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DeKalb school chief: With defeat of Opportunity School District, let's work on real problems


DeKalb County School District Superintendent Steve Green discusses the emphatic voter rejection of Gov. Nathan Deal's state takeover plan and what needs to happen now to help struggling schools.

By Steve Green

The people spoke. Loud. Clear. Overwhelmingly.

Georgians want schools focused on partnership, not politics.

The emphatic rejection of a state-sponsored school takeover plan leaves no doubt that Georgia citizens want schools to remain locally controlled, with the partnership of all stakeholders – teacher and administrator, parent and caretaker, community and commercial enterprise.

It was gratifying to see voters show confidence in the efforts of local school districts. We are thankful for such good faith, and we’ll work tirelessly to keep earning that trust.

With a divisive political issue behind us, it’s now time for Georgia leaders to address the real problems that stand in the schoolhouse door: Poverty. Broken homes. Discrimination. Unemployment. The usual socioeconomic suspects.

The negative impact of poverty on education is hardly breaking news. Study after study shows the connections between social issues and student performance.

We invite … better said, we welcome … Gov. Nathan Deal, with state and federal governments and other parties of interest to join us at this point of common understanding. In partnership, we can now help school families overcome the real barriers to effective education. It’s time to bring together resources … and resourceful collaboration … to support socioeconomic improvements that boost schools and students .

Last May, I met with Gov. Deal and his staff, and I felt a willingness from the governor to consider added assistance. We discussed big-picture problems, including constant challenges to school families that must be solved if students hope to have a fighting chance in the classroom.

Here’s one example of the challenges school families face: The DeKalb County Watershed Department recently cut off water to an apartment complex (Creekside Forest Apartments) that chronically rated below health code. This action forced evacuations and disrupted the lives of dozens of school children and their families. Our school district mobilized resources to support these students … first working to simply keep up with them, then laboring for days to set up safe transportation so they could continue studies at their home schools.

Problems like these happen outside the classroom … but they have everything to do with student success inside the classroom. With 135 schools and 102,000 students from 180 nations and with 144 languages, our district deals with extracurricular problems constantly. To help school families with socioeconomic problems, we simply need more social support services – "wrap-around services" – encompassing everything from basic transportation to family counseling.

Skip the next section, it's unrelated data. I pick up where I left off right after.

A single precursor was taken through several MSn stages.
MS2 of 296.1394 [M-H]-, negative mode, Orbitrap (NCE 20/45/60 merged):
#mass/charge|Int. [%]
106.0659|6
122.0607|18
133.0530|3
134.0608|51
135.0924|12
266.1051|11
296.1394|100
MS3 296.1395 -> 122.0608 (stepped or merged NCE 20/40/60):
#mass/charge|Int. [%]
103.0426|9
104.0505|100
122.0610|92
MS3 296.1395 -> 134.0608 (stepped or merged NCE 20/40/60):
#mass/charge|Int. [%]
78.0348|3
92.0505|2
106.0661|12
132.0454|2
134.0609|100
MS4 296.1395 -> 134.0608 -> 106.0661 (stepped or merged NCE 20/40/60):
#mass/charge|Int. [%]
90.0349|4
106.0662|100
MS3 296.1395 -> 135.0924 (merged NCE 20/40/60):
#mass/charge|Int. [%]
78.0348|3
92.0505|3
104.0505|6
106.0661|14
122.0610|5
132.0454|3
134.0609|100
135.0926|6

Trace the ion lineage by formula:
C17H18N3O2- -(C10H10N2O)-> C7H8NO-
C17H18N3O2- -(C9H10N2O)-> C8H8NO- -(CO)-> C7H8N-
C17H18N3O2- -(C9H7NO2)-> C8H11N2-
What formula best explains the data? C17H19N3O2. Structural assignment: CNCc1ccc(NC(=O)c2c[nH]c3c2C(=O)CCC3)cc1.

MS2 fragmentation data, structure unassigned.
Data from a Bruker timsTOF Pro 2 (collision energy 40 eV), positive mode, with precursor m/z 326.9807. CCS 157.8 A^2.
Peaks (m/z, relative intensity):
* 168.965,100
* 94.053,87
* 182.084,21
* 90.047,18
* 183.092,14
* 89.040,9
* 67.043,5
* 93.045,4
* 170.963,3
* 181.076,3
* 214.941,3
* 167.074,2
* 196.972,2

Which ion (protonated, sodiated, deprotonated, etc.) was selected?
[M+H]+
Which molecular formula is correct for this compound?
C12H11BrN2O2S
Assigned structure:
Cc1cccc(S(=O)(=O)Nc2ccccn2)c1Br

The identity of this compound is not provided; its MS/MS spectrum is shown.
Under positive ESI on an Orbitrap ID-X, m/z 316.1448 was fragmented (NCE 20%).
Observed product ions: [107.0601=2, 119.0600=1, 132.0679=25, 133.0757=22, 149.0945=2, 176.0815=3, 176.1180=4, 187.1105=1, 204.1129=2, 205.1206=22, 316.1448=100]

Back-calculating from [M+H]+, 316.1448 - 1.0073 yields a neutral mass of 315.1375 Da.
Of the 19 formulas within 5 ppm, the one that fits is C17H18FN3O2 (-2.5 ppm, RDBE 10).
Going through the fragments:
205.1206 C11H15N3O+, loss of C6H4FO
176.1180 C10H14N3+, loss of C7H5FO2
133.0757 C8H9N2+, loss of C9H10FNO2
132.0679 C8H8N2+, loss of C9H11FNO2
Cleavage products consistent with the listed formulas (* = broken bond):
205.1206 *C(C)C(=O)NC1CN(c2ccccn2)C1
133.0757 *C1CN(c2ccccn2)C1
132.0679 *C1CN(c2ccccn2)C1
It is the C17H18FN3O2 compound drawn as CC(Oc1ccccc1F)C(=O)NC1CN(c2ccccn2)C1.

Why? The connection between good family situations and good test scores is undeniable.

During its takeover campaign, the state labeled as 26 DeKalb schools as "failing," based on standardized test scores … tests that will never be able to fairly take into account or accurately measure the unbelievable complexity of education and learning in a district like ours.

Even so, we are clearly on a path of improvement and success. Of the 26 schools, 15 now test within five points of being removed from the target list. We allocated $6.9 million last year and $2 million this year to schools most at risk, with funding now focused on the 10 lowest-testing ones. (We call these Horizon schools, not ‘failing’ schools.) Our turnaround model is based on successful experiences in Kansas City and New York City.

The key elements in our transformation? Rigor, relevance, and relationships – especially the relationships with parents and caregivers. Teachers and principals may come and go, but relationships with parents and community stand in stone.

I am hopeful that contentious situations will now give way to collaborations. Again, we welcome a partnership with our governor, state and federal governments, and other organizations to strengthen our schools by strengthening our school families.

We have a long way to go. The work is ongoing and deep. This is transformation, not transition. Results won’t be immediate, and anything that disrupts our focus – like school take-over legislation – affects the morale of students, parents, and our valued teachers.

Still, as we partner to get this right, DeKalb County School District and the state of Georgia can stand as a national example for how to transform low-testing schools … and fulfil the potential of every child attending one.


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About the Author

Maureen Downey has written editorials and opinion pieces about local, state and federal education policy since the 1990s.